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Hawks fly home up 2-0

Jojima's HR, double lead Daiei past Giants

by Dan Moscoe

So much for the home-dome advantage.

The Fukuoka Daiei Hawks rode a six-run fifth inning and solid relief pitching Sunday night to rally past the Yomiuri Giants 8-3 and take a 2-0 lead in the 2000 Japan Series before 43,850 at the Tokyo Dome.

With Games 3 and 4 slated for the Fukuoka Dome (and Game 5 if necessary), the Hawks can avoid a return trip to Tokyo and wrap up their second consecutive Japan Series title with two wins at home.

Like Saturday’s opener, the home-field Giants took the early lead, but watched helplessly as their starter, then bullpen, frittered it away. And once again, Daiei manager Sadaharu Oh, after a shaky outing by his starting pitcher, got the better of his Yomiuri counterpart and former teammate Shigeo Nagashima in the much-ballyhooed O-N showdown.

“We were able to play our game today,” said Oh after the game. “(Hawks starter Tomohiro) Nagai was tense but the relievers did a good job.

“It was exactly like yesterday’s game and how we played all year,” added Oh. “I knew we had a chance if the starter could hold them to three runs. It wasn’t pretty but this is how we played all year and I want to play the whole series like this.”

After a three-up and three-down first inning, Daiei starter Nagai ran into control problems in the bottom of the second. He plunked Hideki Matsui in the rear-end with a fastball, then walked Kazuhiro Kiyohara and Akira Eto to load the bases with none out. Tomohiro Nioka grounded into a 4-6-3 double play, allowing Matsui to score the game’s first run. Shinichi Murata then cashed in Kiyohara with a wicked liner up the middle that had Nagai ducking for cover.

Nagai’s wildness continued as he walked Giants starting pitcher Darrell May, putting runners on first and second, but he escaped the frame without any further damage when Hawks shortstop Tadahito Iguchi went into the hole to field Toshihisa Nishi’s broken-bat grounder and fired to second for the force-out.

The Giants added another run in the third. With two out, Matsui drilled a double to right and came home on Kiyohara’s double to right-center, giving the Giants a 3-0 lead.

The ineffective Nagai, having given up three runs on three hits, three walks and a hit batsman, was replaced by right-hander Keizaburo Tanoue to start the bottom of the fourth.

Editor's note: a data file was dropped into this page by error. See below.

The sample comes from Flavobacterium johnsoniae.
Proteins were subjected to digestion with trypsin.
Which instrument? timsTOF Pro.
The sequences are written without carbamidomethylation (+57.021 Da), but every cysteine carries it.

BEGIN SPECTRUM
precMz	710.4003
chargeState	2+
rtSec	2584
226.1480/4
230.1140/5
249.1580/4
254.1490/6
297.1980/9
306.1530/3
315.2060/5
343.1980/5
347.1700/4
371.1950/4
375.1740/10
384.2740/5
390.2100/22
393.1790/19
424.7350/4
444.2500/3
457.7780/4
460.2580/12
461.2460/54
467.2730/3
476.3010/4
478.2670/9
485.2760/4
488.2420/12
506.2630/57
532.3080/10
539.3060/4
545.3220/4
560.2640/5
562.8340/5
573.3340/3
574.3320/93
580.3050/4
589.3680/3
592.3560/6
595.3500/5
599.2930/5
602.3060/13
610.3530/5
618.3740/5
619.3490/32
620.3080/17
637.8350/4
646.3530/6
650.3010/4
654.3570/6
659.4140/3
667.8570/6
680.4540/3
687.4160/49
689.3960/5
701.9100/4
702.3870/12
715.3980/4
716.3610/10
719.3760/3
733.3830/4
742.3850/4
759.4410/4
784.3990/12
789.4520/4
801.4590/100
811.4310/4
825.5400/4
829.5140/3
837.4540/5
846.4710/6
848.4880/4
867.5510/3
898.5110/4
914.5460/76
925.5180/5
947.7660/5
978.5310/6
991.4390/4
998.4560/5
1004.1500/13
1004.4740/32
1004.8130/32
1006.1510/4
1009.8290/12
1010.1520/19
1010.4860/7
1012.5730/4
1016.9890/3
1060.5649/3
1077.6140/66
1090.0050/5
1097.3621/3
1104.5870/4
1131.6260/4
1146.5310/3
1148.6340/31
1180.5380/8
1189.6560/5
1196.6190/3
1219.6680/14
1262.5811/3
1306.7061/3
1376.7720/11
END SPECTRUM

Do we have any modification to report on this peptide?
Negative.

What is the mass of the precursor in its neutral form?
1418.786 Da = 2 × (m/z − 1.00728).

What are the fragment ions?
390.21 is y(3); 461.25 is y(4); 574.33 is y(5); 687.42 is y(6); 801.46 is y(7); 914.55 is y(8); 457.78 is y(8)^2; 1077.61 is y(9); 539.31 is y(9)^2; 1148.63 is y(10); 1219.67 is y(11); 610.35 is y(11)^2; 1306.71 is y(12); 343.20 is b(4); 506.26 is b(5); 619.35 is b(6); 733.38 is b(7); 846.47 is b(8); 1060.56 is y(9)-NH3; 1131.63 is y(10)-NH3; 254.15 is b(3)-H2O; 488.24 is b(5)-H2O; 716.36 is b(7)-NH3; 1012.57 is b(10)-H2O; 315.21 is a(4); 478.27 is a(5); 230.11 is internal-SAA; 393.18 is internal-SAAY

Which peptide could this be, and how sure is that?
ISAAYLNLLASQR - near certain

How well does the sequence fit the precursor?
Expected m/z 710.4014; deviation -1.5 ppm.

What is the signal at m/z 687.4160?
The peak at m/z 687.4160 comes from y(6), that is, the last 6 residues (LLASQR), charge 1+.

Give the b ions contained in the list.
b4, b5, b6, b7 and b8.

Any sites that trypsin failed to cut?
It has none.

After being held in check by May for the first four innings, the Hawks cranked up their offense in the fifth to turn the game around. Koji Akiyama led off with a squibber toward third. May scooped it up and fired to first, but his throw was wild, allowing Akiyama to reach second.

Iguchi followed up with a chip shot to right that fell in for a single. He stole second, putting runners on second and third with none out. After pinch-hitter Takaya Hayashi struck out, Hiroshi Shibahara lined a ball that glanced off a diving Nishi at second, scoring Akiyama.

Yusuke Torigoe then ripped a double to left to drive in Iguchi, bringing the Hawks within one and sending May to the showers.

Ryuji Kimura replaced May and was given a rude greeting by Noriyoshi Omichi. After a three-hit night Saturday, the veteran outfielder singled to left for his fifth hit of the series. Shibahara trotted home and it was a new game at 3-3.

But not for long. Hiroki Kokubo snapped the tie with a double down the left-field line. After southpaw Kazuhiro Hiramatsu replaced Kimura and fanned Nobuhiko Matsunaka, the Hawks were lucky to add two more runs when Kenji Jojima lofted a high fly to center that Matsui, despite playing in the familiar confines of the Big Egg, completely misjudged and allowed to go over his head. Jojima was credited with a double and suddenly a 3-0 deficit was a 6-3 lead for the Hawks. Koichi Misawa, the fourth Giants hurler of the inning, came in and retired Akiyama on a pop-up to first to finally stop the bleeding.

Jojima, who drove in four runs, knew his double over Matsui was a key play.

“It was a lucky hit because Matsui was too shallow,” noted the catcher. “But I feel it definitely turned the game around in our favor. The Giants have a powerful lineup so no matter how big a lead we get, we’re nervous. We always play a close game, let the relievers do their job and wait for offensive support.”

The Giants brought the potential tying run to the plate in the sixth. But after a one-out walk to Kiyohara and a two-out single yielded to Nioka, reliever Masakazu Watanabe induced Murata to ground out to short.

Watanabe was the winner, going two shutout innings, giving up one hit and a walk to follow up a shutout inning of work in the opener.

“I was happy to pitch well yesterday and today,” said the veteran lefty. “I know that if I don’t pitch well, there are other pitchers behind me so I don’t have to worry.”

Jojima provided two insurance runs in the top of the seventh. After Matsunaka drew a two-out walk, Jojima turned on a Misawa delivery and deposited it high into the left-field stands for the final score of 8-3.

“We did get six runs but we wanted anything extra we could get, so I was ready to swing at anything I could get my bat on,” said Jojima.

May, a 12-game winner in the regular season, was charged with the loss. He went 4 1/3 innings, giving up seven hits and four runs, three of them earned.

Before the game, Sydney Olympic gold medal-winning judoka Ryoko Tamura, a native of Fukuoka, threw out the ceremonial first pitch. Now it’s the Giants who will need an Olympian effort to turn the Japan Series around.